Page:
Tuesday, September 27, 2016

Money series: how commercial banks create money (part 2) - common misconsceptions

This article is part of the Money series in this blog.

In this figure, the money created by commercial banks in UK from 1969 to 2014.

The preliminary considerations I exposed last time were just an explanation of the methodology the I follow when I study economics. This led me to demolish some common misconceptions I had..

NOTE: an excellent book that explains how money is created nowadays is "Where does money come from?", by Positive Money think tank. It is not a super-easy book, nevertheless it is a mandatory read for everybody interested in the topic. The theories it carries on are very well documented. 


First misconception: the money that you deposit in a bank is yours.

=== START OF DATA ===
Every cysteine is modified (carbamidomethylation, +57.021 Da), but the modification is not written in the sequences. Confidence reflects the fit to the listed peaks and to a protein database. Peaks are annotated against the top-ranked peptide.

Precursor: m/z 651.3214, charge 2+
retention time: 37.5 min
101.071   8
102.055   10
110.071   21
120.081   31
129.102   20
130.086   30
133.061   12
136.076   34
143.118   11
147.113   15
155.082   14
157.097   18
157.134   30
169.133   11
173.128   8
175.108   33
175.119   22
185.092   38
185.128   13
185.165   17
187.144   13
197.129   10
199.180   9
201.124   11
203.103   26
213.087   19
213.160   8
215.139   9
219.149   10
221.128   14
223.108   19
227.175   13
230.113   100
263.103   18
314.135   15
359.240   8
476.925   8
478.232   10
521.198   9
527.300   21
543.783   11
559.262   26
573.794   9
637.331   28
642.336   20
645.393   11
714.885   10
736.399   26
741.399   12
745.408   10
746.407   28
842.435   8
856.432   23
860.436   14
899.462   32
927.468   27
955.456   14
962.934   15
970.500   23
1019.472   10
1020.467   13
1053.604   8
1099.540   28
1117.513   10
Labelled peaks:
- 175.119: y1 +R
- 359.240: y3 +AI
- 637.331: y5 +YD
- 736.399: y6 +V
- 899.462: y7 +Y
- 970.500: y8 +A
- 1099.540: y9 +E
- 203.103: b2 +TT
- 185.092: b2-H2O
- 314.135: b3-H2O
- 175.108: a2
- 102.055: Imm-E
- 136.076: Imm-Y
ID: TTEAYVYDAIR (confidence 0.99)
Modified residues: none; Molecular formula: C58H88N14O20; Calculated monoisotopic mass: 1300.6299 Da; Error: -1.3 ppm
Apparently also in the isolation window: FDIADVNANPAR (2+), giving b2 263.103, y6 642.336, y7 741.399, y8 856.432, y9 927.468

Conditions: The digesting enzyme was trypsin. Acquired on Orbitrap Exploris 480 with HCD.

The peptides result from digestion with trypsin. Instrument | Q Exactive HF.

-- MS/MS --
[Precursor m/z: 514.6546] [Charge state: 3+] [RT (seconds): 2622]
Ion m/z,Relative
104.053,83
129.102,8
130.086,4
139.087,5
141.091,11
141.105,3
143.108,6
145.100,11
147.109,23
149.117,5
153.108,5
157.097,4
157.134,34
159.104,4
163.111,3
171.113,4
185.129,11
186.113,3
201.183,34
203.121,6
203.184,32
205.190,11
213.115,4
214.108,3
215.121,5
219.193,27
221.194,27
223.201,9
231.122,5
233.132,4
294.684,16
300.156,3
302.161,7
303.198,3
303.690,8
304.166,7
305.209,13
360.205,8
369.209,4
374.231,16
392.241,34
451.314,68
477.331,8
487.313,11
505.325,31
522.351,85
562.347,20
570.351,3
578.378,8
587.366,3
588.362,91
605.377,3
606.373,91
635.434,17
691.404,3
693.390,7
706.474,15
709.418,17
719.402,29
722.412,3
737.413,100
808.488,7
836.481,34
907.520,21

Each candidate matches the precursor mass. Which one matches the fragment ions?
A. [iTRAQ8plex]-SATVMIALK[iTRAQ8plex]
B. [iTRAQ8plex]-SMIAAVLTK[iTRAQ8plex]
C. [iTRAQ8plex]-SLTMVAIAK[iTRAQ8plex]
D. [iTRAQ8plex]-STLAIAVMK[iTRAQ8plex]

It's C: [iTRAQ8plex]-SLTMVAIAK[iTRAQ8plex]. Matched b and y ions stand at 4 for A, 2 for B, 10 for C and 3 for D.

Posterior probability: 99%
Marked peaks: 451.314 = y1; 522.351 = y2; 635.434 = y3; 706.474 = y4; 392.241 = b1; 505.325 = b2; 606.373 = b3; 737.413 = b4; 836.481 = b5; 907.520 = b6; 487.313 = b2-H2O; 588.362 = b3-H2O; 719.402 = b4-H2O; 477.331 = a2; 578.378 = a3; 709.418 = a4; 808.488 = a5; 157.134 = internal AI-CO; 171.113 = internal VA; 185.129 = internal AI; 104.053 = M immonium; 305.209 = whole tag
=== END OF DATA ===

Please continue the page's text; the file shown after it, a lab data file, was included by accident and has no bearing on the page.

We have already covered this misconception in a previous post, extensively.

Second misconception: A bank lends you money when you apply for a mortgage or a loan.
The act of lending implies that you renounce to the possession of something for some time. For example, you may lend 20000 € to a friend of yours, who will give it back to you the next year.
In this case, for one year, you have 20000 € LESS at you disposal.
In the case of a bank, this is not true. Simply, the bank creates money from thin air when you ask for a mortgage. The bank does not take any money from anybody when it puts 20000 in your bank account. When a bank gives you money, it expands the money in circulation, by the same amount of your loan. That is why currently 97% of money in circulation, called M2 money, that is the money that everybody uses, is made of money created by commercial banks. Only 3% of the money in circulation is made by coins and notes, that are printed by the Treasury.